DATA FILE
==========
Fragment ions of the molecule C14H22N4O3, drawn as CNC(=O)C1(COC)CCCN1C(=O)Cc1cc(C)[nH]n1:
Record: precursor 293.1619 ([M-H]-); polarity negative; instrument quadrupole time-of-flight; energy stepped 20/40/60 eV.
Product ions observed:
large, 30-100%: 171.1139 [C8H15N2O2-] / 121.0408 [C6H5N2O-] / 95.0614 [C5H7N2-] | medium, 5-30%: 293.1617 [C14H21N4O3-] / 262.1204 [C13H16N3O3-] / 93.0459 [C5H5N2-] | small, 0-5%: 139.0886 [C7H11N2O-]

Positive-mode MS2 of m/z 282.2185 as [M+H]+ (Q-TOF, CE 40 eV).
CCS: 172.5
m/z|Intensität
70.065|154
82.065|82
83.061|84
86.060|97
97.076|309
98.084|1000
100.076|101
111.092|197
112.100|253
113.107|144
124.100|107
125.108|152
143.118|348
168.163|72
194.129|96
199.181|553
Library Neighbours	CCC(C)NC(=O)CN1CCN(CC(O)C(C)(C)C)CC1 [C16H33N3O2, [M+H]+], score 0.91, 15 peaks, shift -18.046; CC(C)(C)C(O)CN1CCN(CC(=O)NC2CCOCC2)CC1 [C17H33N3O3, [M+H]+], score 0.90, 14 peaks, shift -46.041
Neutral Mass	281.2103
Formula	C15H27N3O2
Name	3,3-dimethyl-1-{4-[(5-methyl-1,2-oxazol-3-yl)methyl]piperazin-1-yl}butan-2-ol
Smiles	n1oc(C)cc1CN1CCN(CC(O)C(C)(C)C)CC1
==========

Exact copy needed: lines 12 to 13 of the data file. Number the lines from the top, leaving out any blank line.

97.076|309
98.084|1000